| SCUSA 63
Thinking Beyond Boundaries:
Contemporary Challenges to U.S. Foreign Policy
To date, cyberspace is a domain where individuals, governments, the public sector, the private sector, and civil society interact beyond traditional boundaries. Information, data, commerce, and ideas flow freely between physical locations at light speed. Many take the fact that cyberspace is a global commons, or open access resource, for granted.1 Like the Wild West, risk-taking entrepreneurs—businessmen, thought leaders, and innovators—helped build this newly discovered space. And just as in the Wild West weak governance over nascent territories empowered cattle rustlers and outlaws, so in cyberspace the bad flourish alongside the good. High-tech criminals steal from individuals and large businesses, hacktivists vandalize cyberspace or disrupt the flow of information, and states lay claim to areas of cyber terrain that may lead to conflict in cyberspace as well as terrestrially.
To ensure that cyberspace continues to promote cooperation, communication, and prosperity among people of all nationalities, races, faiths, and ideologies, America has an interest in building international support for cyberspace governance.2 But what does governing cyberspace mean, and what role should America play in its governance? So far, efforts to achieve global consensus on regulating, taxing, and securing access to the Internet have proven unsuccessful. What, if anything, might make international consensus more achievable?
This paper explores the idea of governing cyberspace by developing norms that promote communication, security, and prosperity.
Before discussing these three focus areas for the United States’ international cyberspace strategy, it is necessary to understand what norms are. In general terms, norms are accepted standards of appropriate behavior. This definition can further include expectations of behavior for “actors with a given identity,” which allows for the existence of multiple norms—different norms for certain groups, such as governments, militaries, businesses, or individuals.3
Although norms establish accepted standards, norms do not institutionalize behavior. Institutionalization of norms occurs though legalization, especially within the realm of international law. The strength of international law lies along a continuum from “soft law,” which seeks to facilitate compromise and cooperation, to “hard law,” which enshrines pre- and pro-scripted behavior into precise legally binding obligations.4 One can measure this strength according to three dimensions: 1) precision, or the level of ambiguity in the definition of prescribed or proscribed behavior; 2) obligation, or variation in boundedness to a rule or commitment; and 3) delegation, or the level of authority granted to third parties to “implement, interpret, and apply rules; to resolve disputes; and (possibly) to make further rules.”5 Again, this institutionalization process starts with the existence of norms of accepted behavior.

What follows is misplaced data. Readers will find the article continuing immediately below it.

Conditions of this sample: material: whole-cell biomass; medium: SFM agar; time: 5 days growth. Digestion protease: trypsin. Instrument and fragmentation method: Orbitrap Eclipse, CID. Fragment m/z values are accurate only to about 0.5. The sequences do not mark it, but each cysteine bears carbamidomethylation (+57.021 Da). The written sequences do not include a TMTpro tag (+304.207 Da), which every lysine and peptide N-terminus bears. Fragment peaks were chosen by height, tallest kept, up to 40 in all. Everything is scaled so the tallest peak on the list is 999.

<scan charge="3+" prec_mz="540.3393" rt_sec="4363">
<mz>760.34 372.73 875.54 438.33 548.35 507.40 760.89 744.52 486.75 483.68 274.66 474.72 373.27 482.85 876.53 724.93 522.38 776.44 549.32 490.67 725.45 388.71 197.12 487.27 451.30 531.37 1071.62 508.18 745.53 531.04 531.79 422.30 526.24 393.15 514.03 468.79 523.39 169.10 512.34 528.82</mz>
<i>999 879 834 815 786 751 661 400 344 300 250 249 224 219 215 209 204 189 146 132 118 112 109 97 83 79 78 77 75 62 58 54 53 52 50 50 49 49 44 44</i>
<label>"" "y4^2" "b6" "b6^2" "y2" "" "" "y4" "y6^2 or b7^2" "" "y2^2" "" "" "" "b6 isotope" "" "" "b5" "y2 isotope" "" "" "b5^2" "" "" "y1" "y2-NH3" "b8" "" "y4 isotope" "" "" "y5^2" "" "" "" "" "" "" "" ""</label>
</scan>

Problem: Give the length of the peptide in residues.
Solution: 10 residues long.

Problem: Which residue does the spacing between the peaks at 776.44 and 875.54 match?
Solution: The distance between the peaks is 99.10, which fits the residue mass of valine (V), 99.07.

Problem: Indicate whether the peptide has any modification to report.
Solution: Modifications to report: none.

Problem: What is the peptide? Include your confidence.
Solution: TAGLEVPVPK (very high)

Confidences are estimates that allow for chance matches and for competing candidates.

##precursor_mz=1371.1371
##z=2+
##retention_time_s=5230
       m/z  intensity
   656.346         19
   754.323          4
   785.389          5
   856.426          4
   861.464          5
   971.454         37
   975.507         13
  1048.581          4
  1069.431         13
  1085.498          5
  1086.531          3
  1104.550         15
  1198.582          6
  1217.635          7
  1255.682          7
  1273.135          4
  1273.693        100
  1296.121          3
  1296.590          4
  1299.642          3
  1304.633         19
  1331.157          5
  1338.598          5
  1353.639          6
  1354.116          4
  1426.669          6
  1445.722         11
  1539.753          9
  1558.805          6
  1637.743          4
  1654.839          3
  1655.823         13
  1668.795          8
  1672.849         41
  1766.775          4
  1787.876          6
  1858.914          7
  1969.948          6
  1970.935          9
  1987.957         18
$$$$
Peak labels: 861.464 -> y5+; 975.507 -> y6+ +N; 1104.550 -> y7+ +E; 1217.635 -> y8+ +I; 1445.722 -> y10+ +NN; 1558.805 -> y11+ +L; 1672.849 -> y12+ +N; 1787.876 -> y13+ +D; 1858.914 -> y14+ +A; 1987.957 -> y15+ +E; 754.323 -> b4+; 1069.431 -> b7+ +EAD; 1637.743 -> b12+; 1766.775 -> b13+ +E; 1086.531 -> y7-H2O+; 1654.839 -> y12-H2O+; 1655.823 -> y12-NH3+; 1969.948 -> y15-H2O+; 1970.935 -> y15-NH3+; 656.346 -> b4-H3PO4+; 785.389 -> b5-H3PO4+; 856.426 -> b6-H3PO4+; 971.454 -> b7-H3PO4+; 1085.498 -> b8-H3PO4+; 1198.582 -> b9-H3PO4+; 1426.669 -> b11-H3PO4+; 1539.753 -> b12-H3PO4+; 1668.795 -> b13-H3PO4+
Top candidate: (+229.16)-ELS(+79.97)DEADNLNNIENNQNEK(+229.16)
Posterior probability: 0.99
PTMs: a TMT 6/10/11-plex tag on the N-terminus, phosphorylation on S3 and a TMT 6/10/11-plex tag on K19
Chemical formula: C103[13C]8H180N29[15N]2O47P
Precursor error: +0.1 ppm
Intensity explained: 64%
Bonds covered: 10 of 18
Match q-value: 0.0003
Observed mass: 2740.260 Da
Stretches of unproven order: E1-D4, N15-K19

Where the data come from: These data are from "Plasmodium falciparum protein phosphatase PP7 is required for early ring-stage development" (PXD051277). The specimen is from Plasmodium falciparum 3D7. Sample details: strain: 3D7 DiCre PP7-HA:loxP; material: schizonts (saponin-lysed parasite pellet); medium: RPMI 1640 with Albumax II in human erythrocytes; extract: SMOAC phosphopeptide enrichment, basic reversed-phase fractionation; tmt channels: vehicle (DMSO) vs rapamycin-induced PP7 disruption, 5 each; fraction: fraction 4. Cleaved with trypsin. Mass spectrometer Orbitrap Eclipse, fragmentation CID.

The development of norms generally precedes the development of international law. However, norms develop at different rates. Norms develop quickly when they are clear, useful, and doable.6 Norms spread when they are simple and straightforward. Second, actors must see that following the norms yields more benefits than costs. Finally, enabling actors to comply with new norms increases the likelihood that they will follow the desired pre- or pro-scribed behavior.7 Even norms that have all three of these winning characteristics are not immediately accepted; instead, they follow an evolutionary adoption process that generally involves three stages of development: 1) norm emergence—norm entrepreneurs lead an organized movement, taking advantage of existing institutions when possible; 2) norm cascade—norm entrepreneurs embark on an international socialization process to persuade or coerce those not following the norms to do so; and 3) internalization—mainstreaming to ensure compliance with the norm.8